Monday, August 2, 2010

My 25 Hours of Shomer Shabbos-ness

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The meaning of the Sabbath is to celebrate time rather than space. Six days a week we live under the tyranny of things of space; on the Sabbath we try to become attuned to holiness in time. It is a day on which we are called upon to share in what is eternal in time, to turn from the results of creation to the mystery of creation; from the world of creation to the creation of the world.

It is hard to describe time. Sacred time. It looks like community. It smells like your favorite foods. It feels like a light breeze. It is easy. Comforting. It is that old friend that doesn't require an explanation, and that chuckles at the unspoken truths you both know and can appreciate.

The higher goal of spiritual living is not to amass a wealth of information, but to face sacred moments.

A sacred moment. Drumming on the table. Humming niggun. Voices reaching higher. Eyes embracing that which is seen with lids closed. Hands pounding, expressing the inner light. The balance, the tension between the physical and the sacred.

The soul cannot celebrate alone.

Community. The ease of community. Walking. Seeing others walking. Davening, socializing, laughing, discussing, thinking, processing. Chopping vegetable, preparing dishes, shaking out table cloths. 

After the six days of creation-what did the universe still lack? Menuha. Came the Sabbath, came menuha, and the universe was complete.

Tranquility. Happiness. Stillness. Peace. Respite. Belly laughs. Deep conversations. Lighthearted tales. Reconciliation of the body and the soul. Why do some Shabbat I feel that and others I do not? This time, though, it was there. The universe was complete.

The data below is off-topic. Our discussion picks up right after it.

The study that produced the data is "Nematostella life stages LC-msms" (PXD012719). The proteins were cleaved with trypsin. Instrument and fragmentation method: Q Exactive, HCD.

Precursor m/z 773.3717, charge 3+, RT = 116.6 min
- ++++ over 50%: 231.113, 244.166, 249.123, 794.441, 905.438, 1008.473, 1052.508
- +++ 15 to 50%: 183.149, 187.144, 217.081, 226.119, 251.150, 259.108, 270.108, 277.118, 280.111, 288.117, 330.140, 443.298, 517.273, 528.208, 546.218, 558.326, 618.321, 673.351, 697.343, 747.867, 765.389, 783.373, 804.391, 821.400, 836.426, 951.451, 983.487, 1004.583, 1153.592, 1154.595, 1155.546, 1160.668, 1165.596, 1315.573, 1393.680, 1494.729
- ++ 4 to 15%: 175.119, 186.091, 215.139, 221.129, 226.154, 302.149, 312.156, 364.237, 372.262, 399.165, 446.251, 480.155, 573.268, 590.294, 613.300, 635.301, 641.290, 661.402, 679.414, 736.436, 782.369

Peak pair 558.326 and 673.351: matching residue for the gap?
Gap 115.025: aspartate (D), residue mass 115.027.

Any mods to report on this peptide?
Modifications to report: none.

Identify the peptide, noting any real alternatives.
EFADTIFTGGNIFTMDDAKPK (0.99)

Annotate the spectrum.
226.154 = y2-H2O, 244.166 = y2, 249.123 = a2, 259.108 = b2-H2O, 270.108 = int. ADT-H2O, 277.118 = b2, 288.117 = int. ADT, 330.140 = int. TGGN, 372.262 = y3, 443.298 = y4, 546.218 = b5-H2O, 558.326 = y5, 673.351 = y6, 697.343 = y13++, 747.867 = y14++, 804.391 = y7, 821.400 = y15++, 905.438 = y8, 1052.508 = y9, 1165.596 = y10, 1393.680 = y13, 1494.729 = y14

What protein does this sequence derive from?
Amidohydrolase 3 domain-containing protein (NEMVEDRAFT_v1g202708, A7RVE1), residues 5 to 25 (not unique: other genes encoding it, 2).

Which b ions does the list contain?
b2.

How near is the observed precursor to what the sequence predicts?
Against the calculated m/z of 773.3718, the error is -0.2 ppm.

The solution of mankind’s most vexing problem will not be found in renouncing technical civilization, but in attaining some degree of independence of it.

The hard work of pulling oneself out of the ordinary. The ability to transplant oneself into a situation where joy is found in simple places. Friendship, community, nature, sacredness, learning, relinquishment of control over place. The taped lights and the electric water pot and the food on the blech and the strategically placed Shabbat lamps and no phone to ring and no tv to watch and no internet to browse.  A transplant into the realm of time, mindfulness, intent.  The independence of things.

We have known profanity too long and have become accustomed to think that the soul is an automation. The law of the Sabbath tries to direct the body and the mind to the dimension of the holy. It tries to teach us that man stands not only in relation to nature but in a relation also to the creator of nature.

Connection to the sacred. Opening the eyes. To see on that walk to shul. The person davening in front of me. The preparation of a meal for others. The flavors of seltzer water. The drash. The breeze. The exhaustive and needed Shabbos nap. To see the living of the day differently than the other days of the week. In the realm of time set aside by a creator.

A creator who gives us 6 days to create, and one to look around and see that it is good.

[all italicized quotes are by Abraham Joshua Heschel, a Jewish rabbi and brilliant thinker and activist. His book, completed by his daughter, called The Sabbath is a densely beautiful description of the Sabbath that takes us to its core.]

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